- Above all, wealth being generated by the business still goes to the owner(s) rather than to a landlord and slowly but surely creates equity in an asset that will have value independent of the fortunes of the business itself: this author has known of several companies that were sold without much profit...but on condition that the new owner continued to rent the premises from the old owner-landlord by which the selling owner-landlord made his return not on the business he sold but on the rental he was able to guaranty from the sold business.
There are disadvantages:
- The business may not be able to afford fair market rental thus the return from the leaseback may be lower than if the building was leased to a third party.
- There is the need to come up with the down payment and various other improvements and upkeep that any landlord is required to maintain.
- If things go badly for the business, the owner faces a double problem of having his or her cash flow from the business lessen at the same time the lease payments may not be made. By linking the wealth in the building to the business, one's eggs are in one basket.
- Often one can not really afford the location that is ideal for the business and one buys a location that is affordable...but a disadvantage to the business.
- And the needs of the real estate owner may not conform absolutely to the need of the business. It is not uncommon to have the owner of the building wish to sell the property during a market peak while the owner of the business...often the same person...does not want a alteration in landlord or location. The owner of the real estate may not wish a lessee to be in the premises when trying to sell it; conversely, the business may wish to move to a new location due to changes in the business and the owner may face losing a tenant during a period of few tenants being available. Other examples can easily be imagined where the needs of the property owner and the needs of the business diverge.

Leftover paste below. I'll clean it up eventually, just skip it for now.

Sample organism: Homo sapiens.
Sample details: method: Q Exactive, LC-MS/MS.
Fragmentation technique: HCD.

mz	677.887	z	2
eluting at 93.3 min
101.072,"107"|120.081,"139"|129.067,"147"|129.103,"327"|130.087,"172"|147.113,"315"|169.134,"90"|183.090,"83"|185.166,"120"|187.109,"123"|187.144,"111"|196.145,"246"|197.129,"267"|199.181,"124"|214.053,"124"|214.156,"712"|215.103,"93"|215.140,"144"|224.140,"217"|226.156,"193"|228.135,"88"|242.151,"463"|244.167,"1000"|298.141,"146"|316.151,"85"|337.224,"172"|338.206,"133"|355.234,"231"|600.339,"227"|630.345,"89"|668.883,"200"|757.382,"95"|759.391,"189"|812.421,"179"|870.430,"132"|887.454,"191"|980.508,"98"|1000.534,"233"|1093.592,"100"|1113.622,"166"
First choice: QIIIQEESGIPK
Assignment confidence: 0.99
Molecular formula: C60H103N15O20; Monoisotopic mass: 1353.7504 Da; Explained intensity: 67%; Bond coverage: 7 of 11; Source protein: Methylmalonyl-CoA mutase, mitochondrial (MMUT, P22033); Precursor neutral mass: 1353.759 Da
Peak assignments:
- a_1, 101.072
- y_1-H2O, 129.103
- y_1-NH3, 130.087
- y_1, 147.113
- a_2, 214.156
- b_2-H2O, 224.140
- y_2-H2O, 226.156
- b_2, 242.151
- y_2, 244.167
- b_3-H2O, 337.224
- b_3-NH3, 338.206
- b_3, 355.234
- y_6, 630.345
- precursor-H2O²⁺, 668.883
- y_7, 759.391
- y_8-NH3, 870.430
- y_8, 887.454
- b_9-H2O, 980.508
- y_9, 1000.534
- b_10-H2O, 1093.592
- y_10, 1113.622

The single greatest disadvantage, discussed in detail below, occurs when the ownership of the building is not identical to the ownership of the business and conflicts of interest may arise when the fifth point above occurs. These must be and can be anticipated are minimized by the right contractual and lease documents discussed below.
It is important to have a good accountant assist in the structural planning of the entities that will be used for the lease back arrangement. At least one should be separate from the owner of the building, e.g. a corporation or limited liability company or partnership owns the building while another entity owns the business. This allows greater flexibility in various tax planning since two or more separate taxing entities can be used for depreciation, income tax planning, etc.
Further, such items as improvements and payment for same, what to pass on to the business or retain as an expense in the entity owning the property all have to be considered and planned for before the structures are created and the contracts and leases executed. Each owner will have individual tax problems and advantages to be considered and factored into the structure. Expert tax advice is usually required. Our office can recommend qualified accountants if necessary and the cost of such planning will seldom exceed two thousand dollars...which is deductible, of course.
The IRS will pierce through any self dealing business transaction which is inherently unreasonable and, instead, impose for tax purposes a constructive reinterpretation of the relationship. Thus, if one loans money at no interest or below a commercially reasonable rate, the taxing authorities may impose income tax on the person receiving the loan or impose constructive interest on the lender, taxing him or her on interest never actually received! Tax planning must be considered from the moment the idea is first considered of a lease back.
The Basic Documents to be Created
There are a minimum of four and often more legal documents that must be created if later problems are to be avoided. If properly drafted, the documents will stop disputes before they occur, allow advance planning for all parties, and avoid the ill will that misunderstandings of duties or obligations can cause.
- First, a good contract of joint ownership must be drafted assuming there is joint ownership of the property providing for not only division of income and power, but for what occurs if one of the owners wishes to be bought out, dies, or becomes divorced. (Consider the disaster that a bitter divorce could cause to the entire plan; a furious spouse seeking to maximize his or her bargaining power by forcing sale of the business or termination of the lease.) A valid Buy and Sell Agreement between the owners of the property is a vital prerequisite to an effective lease back arrangement and the reader is invited to read the article concerning those arrangements on the web page. (For that matter, the operating business should also have a good Buy and Sell Agreement, whether renting or not, and that need becomes even more vital in the circumstances of a lease back arrangement.)